The Hofburg was the official residence of the governor of Tyrol in Innsbruck, which later became the summer residence of the Austrian imperial family.
Hofburg (Innsbruck) History
The history of the Hofburg in Innsbruck is very old as the first castle built there dates back to medieval times when the Archduke Sigismund of Austria, Count of Tyrol felt the need to fortify the village of Innsbruck. His successor, King of the Germans and then Emperor Maximilian I, built the current system that can still be seen. The structure remained unchanged until the time of Maria Teresa of Austria when she gave the order to renovate the castle in rococo style which is the form with which it came to us.
The work was first entrusted to the local architect Johann Martin Gumpp, between 1754 and 1756, later succeeding K. J. Walter, from 1766 to 1773 . Inside are the sumptuous Punkräume, the "Gala Halls", among which emerges the beautiful Riesensaal, the "Hall of the Giants", used as a party room, with a frescoed ceiling depicting the Triumph of the Habsburg-Lorraine Dynasty, painted in 1775 by the German Fran Anton Maupertsch. Large portraits of the Habsburg-Lorraine on the walls.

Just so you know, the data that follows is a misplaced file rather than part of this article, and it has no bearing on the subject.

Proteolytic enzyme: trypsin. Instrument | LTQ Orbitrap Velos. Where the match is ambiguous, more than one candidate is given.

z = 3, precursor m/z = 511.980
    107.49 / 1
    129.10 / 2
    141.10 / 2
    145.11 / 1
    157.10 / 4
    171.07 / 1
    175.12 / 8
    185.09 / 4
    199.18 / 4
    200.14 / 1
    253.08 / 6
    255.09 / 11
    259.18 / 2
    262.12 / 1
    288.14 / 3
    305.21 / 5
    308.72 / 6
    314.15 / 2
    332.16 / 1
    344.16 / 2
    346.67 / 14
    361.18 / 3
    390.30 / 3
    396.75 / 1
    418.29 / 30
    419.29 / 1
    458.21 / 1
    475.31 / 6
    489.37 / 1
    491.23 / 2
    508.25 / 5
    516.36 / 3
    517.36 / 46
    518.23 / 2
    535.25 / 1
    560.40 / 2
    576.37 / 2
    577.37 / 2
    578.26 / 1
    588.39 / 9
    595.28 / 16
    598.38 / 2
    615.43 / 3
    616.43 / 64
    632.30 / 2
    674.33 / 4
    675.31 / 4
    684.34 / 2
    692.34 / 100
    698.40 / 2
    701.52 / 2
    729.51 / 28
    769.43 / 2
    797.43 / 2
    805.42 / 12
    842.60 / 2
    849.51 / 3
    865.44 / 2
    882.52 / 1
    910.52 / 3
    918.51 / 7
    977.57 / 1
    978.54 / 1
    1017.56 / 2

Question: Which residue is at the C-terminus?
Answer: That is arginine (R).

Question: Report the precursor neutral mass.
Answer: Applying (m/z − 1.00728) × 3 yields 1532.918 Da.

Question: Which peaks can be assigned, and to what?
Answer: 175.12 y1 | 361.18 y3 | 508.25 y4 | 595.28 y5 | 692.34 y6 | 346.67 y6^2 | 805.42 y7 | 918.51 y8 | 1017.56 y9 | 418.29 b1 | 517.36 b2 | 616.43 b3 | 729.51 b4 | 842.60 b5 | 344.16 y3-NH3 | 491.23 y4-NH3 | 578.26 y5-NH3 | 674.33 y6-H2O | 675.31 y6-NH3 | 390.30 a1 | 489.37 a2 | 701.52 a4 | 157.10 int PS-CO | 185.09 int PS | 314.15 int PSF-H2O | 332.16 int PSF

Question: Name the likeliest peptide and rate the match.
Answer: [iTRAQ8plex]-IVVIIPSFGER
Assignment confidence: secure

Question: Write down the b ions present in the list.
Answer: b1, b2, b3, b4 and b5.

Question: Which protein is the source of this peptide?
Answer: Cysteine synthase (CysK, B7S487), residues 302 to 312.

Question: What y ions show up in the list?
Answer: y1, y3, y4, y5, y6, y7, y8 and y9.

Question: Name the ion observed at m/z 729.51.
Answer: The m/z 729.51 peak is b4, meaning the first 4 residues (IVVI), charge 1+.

Maria Teresa also built a triumphal arch on the current Maria-Theresien-Straße in memory of two of her visits to the city, one in 1739 and one in 1765 on the occasion of the marriage of her son Leopold, an event that was partly obscured by the death of her husband, Emperor Franz Stephen of Lorraine during the festivities. The imperial couple was staying at the Hofburg in Innsbruck at the time and Maria Teresa, who had unbridled admiration for her husband, gave orders for her bedroom to be converted into a chapel for the palace.
Currently the Hofburg is state-owned and is home to exhibitions and conferences.